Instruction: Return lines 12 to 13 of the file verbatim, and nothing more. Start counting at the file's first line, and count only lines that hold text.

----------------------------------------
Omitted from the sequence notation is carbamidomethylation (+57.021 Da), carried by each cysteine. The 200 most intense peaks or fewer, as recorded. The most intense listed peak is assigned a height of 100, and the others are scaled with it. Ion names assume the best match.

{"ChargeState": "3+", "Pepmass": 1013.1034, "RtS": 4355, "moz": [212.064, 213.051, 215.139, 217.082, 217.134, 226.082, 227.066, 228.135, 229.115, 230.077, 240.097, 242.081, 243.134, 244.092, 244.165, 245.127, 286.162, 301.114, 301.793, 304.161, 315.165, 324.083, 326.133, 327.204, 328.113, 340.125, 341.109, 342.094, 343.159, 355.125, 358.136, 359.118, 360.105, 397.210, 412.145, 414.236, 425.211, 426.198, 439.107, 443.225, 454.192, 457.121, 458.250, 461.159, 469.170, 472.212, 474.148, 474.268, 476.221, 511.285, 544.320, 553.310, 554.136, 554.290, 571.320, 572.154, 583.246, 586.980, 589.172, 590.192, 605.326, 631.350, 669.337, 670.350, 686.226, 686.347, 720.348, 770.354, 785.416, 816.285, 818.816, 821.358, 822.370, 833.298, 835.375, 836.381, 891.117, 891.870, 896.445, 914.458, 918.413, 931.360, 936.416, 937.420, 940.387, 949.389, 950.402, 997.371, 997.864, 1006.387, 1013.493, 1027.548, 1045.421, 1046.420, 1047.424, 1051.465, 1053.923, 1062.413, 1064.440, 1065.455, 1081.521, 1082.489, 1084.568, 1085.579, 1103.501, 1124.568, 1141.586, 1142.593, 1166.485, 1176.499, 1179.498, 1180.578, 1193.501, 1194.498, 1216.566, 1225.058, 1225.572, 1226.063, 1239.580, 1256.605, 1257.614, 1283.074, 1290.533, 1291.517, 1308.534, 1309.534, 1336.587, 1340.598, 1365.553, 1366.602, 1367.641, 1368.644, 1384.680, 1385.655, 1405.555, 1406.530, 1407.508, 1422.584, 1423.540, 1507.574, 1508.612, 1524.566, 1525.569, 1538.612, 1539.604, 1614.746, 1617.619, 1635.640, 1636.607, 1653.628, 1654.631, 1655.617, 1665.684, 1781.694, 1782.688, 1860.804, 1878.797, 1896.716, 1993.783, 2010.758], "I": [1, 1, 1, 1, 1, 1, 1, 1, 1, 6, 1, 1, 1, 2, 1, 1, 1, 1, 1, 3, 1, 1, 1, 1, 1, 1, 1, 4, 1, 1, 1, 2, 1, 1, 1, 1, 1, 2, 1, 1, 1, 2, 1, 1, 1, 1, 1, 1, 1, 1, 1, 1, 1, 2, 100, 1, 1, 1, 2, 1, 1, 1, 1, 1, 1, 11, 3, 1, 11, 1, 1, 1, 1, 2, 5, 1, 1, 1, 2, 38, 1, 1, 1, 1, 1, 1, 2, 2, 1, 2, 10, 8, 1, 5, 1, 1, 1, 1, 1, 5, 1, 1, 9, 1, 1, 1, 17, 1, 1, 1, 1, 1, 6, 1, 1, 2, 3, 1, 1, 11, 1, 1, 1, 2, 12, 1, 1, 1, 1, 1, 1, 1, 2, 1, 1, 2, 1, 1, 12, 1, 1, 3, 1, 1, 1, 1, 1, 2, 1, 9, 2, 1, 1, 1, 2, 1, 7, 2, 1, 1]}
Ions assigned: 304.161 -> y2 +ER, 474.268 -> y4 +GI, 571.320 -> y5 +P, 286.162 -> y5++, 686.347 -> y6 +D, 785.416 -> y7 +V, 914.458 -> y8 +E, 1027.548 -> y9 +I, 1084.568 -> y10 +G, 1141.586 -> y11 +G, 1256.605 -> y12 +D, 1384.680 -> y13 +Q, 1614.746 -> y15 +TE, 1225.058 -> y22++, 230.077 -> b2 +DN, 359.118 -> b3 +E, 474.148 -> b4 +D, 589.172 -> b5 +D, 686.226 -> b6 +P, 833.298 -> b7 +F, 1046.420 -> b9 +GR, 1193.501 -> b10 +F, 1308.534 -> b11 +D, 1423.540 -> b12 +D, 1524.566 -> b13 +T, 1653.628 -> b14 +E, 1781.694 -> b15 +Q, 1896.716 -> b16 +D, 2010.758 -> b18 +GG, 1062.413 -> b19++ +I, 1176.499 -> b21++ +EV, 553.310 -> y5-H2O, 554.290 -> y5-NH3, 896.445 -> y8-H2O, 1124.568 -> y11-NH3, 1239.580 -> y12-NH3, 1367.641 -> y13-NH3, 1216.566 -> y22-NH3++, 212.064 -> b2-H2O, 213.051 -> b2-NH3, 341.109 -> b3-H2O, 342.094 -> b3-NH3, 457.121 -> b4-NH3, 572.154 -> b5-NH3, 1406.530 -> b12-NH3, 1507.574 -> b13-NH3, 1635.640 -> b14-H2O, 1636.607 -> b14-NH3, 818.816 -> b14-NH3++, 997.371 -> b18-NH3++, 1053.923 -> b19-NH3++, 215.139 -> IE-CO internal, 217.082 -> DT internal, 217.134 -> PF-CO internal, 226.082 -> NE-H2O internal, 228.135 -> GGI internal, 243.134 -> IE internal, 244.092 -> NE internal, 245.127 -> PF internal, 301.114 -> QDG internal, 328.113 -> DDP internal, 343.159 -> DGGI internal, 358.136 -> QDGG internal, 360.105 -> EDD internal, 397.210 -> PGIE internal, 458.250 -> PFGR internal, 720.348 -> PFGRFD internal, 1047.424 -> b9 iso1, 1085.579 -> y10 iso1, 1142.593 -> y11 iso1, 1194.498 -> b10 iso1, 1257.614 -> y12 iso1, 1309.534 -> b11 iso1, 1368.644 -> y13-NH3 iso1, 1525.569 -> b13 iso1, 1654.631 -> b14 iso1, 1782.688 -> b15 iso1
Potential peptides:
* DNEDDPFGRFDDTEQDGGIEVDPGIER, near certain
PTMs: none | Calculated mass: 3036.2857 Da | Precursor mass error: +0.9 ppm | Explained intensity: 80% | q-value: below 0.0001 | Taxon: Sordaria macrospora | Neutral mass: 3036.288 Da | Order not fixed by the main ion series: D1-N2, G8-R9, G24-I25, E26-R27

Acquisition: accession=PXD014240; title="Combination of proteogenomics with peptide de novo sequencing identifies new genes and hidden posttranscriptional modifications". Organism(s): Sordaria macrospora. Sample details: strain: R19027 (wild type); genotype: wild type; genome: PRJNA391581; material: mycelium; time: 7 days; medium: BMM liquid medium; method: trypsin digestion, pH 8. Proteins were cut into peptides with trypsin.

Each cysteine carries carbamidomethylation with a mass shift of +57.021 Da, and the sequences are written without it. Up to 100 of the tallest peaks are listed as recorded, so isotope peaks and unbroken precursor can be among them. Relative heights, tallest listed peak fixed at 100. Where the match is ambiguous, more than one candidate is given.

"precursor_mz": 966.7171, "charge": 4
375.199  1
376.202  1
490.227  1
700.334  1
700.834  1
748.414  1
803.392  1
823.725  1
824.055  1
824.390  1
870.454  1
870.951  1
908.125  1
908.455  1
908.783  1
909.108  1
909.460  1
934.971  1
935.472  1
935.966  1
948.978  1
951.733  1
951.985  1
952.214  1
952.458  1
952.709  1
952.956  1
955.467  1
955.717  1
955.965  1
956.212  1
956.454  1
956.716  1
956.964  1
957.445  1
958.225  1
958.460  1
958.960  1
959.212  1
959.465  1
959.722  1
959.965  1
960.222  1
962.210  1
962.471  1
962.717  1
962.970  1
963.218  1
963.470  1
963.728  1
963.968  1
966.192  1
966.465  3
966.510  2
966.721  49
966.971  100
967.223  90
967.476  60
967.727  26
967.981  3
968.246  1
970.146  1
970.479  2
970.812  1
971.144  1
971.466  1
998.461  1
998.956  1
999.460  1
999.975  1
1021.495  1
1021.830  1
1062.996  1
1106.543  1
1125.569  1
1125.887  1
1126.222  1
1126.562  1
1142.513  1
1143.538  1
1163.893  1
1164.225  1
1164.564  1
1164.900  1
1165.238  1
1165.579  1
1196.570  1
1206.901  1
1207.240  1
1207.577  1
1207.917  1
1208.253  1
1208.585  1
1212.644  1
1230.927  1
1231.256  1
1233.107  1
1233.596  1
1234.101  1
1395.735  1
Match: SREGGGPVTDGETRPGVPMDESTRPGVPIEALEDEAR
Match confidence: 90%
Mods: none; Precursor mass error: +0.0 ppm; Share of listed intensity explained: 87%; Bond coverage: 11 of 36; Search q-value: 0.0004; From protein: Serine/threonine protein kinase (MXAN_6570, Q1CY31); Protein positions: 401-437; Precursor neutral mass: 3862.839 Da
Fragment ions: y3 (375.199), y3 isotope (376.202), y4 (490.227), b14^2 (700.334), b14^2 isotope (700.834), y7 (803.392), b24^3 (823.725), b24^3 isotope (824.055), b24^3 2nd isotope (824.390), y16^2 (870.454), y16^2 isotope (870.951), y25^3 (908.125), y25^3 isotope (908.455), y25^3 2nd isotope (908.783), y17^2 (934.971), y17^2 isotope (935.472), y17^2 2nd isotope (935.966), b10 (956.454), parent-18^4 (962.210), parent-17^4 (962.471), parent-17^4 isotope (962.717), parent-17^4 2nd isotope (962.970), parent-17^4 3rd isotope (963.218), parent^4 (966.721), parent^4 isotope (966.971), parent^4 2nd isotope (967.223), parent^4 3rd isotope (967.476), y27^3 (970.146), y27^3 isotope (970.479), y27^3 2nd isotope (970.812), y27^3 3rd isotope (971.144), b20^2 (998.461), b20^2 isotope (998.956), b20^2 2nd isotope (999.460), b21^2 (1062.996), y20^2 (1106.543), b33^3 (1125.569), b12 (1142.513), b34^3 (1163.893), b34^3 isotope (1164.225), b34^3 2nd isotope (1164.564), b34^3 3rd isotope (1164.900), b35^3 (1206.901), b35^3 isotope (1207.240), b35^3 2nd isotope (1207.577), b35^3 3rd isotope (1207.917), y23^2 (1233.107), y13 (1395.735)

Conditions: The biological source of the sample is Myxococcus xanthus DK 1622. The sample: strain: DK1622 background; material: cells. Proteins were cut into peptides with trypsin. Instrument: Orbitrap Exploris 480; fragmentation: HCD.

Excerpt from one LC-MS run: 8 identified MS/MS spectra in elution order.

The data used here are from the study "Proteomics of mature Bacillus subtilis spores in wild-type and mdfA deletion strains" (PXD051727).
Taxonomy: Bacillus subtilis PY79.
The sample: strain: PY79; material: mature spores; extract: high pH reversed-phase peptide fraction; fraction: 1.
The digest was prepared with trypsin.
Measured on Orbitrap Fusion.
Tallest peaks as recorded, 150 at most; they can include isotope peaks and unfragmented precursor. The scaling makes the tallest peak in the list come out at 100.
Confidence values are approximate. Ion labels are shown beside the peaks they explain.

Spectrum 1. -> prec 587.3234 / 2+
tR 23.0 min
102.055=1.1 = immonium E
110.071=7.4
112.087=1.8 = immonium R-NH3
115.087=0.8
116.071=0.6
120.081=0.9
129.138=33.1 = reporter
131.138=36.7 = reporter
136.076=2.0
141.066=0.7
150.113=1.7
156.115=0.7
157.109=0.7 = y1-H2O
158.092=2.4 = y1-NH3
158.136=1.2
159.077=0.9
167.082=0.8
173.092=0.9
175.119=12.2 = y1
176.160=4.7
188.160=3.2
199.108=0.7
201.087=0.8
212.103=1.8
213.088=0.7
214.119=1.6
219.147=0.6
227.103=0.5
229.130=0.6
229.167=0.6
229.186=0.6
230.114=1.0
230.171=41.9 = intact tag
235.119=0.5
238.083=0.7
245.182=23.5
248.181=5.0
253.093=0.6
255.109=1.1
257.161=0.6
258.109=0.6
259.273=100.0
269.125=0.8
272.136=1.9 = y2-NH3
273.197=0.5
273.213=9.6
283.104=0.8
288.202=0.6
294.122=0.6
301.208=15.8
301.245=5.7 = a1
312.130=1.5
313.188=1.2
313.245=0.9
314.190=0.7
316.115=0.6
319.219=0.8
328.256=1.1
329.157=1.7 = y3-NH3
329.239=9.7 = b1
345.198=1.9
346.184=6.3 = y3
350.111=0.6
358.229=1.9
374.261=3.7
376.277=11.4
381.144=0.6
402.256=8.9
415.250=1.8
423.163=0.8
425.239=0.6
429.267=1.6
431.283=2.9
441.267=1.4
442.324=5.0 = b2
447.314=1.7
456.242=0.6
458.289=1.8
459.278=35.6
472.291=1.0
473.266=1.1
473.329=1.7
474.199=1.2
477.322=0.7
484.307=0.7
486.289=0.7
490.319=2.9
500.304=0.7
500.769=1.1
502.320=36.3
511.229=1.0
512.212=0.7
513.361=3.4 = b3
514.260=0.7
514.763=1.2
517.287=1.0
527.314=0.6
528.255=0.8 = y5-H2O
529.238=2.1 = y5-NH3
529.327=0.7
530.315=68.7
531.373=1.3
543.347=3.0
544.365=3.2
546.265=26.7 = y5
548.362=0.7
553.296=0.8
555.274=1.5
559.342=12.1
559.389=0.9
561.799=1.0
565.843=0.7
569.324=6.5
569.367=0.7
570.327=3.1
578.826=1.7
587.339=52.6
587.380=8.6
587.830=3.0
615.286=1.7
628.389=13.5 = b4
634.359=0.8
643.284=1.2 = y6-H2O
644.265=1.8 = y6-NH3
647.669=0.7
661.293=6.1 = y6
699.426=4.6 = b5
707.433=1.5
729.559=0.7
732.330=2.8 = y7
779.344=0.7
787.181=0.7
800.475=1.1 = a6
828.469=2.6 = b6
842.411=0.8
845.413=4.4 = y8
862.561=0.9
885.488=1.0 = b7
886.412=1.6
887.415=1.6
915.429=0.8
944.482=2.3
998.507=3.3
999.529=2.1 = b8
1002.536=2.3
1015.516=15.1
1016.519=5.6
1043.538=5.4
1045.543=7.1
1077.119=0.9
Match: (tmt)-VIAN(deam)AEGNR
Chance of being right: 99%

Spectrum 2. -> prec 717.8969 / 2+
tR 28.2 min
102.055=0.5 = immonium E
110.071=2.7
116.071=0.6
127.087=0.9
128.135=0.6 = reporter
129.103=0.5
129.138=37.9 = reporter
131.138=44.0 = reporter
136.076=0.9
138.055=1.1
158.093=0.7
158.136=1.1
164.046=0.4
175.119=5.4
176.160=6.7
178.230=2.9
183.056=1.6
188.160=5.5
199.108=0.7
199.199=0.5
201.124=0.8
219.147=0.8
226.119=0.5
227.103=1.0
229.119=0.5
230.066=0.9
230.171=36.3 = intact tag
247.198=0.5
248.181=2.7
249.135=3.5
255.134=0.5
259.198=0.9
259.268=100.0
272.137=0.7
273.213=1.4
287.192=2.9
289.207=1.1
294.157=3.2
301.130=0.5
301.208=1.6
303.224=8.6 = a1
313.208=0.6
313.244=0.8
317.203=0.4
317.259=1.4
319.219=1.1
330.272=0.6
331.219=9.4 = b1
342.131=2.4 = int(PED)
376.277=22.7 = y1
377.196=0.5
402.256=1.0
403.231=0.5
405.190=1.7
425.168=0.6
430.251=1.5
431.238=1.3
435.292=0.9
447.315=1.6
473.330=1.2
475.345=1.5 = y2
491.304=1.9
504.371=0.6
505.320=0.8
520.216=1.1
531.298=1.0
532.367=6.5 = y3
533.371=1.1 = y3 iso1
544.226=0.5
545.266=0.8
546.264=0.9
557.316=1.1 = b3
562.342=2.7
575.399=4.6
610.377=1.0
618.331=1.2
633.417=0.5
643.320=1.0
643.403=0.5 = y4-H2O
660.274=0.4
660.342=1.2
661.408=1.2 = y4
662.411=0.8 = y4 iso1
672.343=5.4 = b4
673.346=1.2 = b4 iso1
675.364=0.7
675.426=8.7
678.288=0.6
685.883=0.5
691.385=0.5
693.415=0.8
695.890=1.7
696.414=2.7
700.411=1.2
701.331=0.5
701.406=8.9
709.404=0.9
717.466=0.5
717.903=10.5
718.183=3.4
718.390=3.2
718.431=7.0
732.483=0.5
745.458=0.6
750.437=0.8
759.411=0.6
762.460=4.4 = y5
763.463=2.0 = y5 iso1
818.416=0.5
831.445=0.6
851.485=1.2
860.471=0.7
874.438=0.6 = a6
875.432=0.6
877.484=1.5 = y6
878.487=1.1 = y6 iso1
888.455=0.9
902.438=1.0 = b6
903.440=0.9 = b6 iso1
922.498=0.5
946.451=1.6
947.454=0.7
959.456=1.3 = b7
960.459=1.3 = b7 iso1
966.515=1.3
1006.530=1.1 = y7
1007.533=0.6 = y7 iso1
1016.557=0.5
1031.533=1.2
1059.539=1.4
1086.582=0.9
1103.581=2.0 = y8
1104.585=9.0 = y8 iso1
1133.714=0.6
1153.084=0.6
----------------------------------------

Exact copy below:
490.227  1
700.334  1